Lake Bosomtwe is drying up due to climate change and human activities – UENR scientists



The resilience of Lake Bosomtwe, the biggest natural lake in West Africa, is at risk of climate change and other human activities, according to research by scientists at the University of Energy and Natural Resource (UENR).

Based on a 1986 baseline study, their research discovered the lake is drying up, as it recedes 35 meters from its shoreline since 2005, recording sharp decline in water levels, reduction in size and a decline in fish population.

Lake Bosomtwe
This used to serve as landing bay Lake Bosomtwe
In this feature, I discovered residents along the lake are worried about the findings of the researchers and want immediate actions to save the lake.

Believed to have been formed by a falling meteorite some 1.2 million years ago, the Lake Bosomtwe measures about 8 kilometers in diameter, covering a surface area of about 52 kilometers.
But over time, the lake has seen its depth deceased from 800 meters to 78 meters maximum, currently with the surface area reduced from 52 kilometers in 1986 to 46 kilometers in 2020.

Lake Bosomtwe Fish
Fish stock has over the years reduced, resulting in fewer catches for communities along the lake whose mainstay is fishing.

The development has forced many residents to divert to crop farming, which involves clearing the lake’s forest cover. The use of weedicides and pesticides also pollute the lake’s environs.

Seventy-seven-year-old Patrick Elliot Ofosu, born and bred and lived all his life at Abono is one of the worried residents seeking answers to the warming and shrinking Lake Bosomtwe.

Lake Bosomtwe
This green vegetative cover was once part of the Lake Bosomtwe
“Some years back, about 25-years ago, the whole of this area was part of the Lake. As you see it yourself, the Lake is going back; it’s receding.”

Sediments, including organic matter and silt associated with human activities and erosion, are said to have built up underneath the biggest natural lake in West Africa.

Lake Bosomtwe
Human activities are impacting negatively on the Lake Bosomtwe
Dubbed “Building Resilience of Lake Bosomtwe to Climate Change (RELAB)”, scientists from the University of Energy and Natural Resource (UENR) in partnership with their overseas counterparts from three institutions are seeking to build the lake’s resilience to climate change.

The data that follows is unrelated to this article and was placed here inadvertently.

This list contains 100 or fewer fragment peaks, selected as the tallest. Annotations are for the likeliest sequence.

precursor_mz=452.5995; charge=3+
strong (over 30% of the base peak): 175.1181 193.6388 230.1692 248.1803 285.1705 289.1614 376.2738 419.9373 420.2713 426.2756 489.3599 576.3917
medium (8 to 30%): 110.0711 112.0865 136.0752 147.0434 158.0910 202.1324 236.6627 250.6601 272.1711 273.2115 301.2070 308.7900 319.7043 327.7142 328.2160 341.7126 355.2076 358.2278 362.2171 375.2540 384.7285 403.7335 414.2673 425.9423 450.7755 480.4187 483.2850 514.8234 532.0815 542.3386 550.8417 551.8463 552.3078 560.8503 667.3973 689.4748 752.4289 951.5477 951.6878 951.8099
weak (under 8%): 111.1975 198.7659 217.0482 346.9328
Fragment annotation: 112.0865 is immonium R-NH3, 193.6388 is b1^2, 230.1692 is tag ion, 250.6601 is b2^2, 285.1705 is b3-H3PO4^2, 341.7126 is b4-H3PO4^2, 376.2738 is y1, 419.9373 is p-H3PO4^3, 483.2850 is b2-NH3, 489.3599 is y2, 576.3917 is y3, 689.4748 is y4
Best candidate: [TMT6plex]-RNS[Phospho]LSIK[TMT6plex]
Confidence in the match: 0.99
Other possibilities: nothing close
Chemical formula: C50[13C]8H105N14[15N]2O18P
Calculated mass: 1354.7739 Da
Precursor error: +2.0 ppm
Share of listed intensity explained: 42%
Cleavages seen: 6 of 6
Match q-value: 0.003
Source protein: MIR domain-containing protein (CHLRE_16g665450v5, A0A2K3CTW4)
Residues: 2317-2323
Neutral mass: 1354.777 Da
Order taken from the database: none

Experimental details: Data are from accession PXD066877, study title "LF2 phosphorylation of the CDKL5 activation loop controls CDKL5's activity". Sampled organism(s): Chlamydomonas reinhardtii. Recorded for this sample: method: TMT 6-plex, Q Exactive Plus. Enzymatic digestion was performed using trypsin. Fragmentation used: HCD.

It is based on Goal Two of the Sustainable Development Goals of the United Nations. It envisions the world could end hunger whilst achieving food security, improve nutrition and promote agriculture.

The project deployed automated measuring systems, limnologic sampling, and laboratory analyses to collect historical data and new high-frequency of in-crater meteorology measurements, among others to study the resilience of the lake to climate change.

The researchers discovered the size of the lake is shrinking, with the surface area decreasing from 52 km2 to 47.17 km2. There has also been an unprecedented decline in the water levels, fish catch and forest cover around the lake as a result of human activities since 1986.

The use of harmful agricultural inputs by farmers in their quest to feed their families has been identified as one of the negative practices impacting negatively on Lake Bosomtwe.

Lake Bosomtwe
Researchers want the issues at the Lake Bosomtwe addressed
Dr. Peter Sanful, the Project Coordinator of UENR-Relab, said, “From what we have gathered so far, we know that the Lake is drying up.”

“Its mainly because of climate change from 2005, we have seen that there’s a rapid loss of water; rapid recession of the water mark from the shoreline to the water mark.”

Dr. Sanful says there could be dire consequences if no action is taken.

Dr. Samuel Sanful
Dr. Samuel Sanful is Project Lead
“The Lake is not behaving the way that it used to be in the past. Fish catch has been going down, the people’s livelihood has been affected and their agricultural activities have been intensified as a result of their quest to support their livelihoods from farming.”

The team continues to research the impact human activities and climate change could have on Lake Bosomtwe as both closed and opened forest cover of the lake are targeted.

In helping finding solutions and response to some concerns raised especially by residents in the affected communities, Dr. Sanful observed, “Our responsibility is to conduct the research and generate the data and to engage, transfer this data to policy makers who then have to incorporate that data into action plan.”

Residents of Abono and other communities surrounding Lake Bosomtwe, including Mr. Ofosu, want to see the integrity of the lake protected and preserved for future generations.

“The whole of this place was waterlogged some years back. But look at the speed at which it is receding. So something must be done,” 77-year old native of Abono, Patrick Elliot Frimpong appealed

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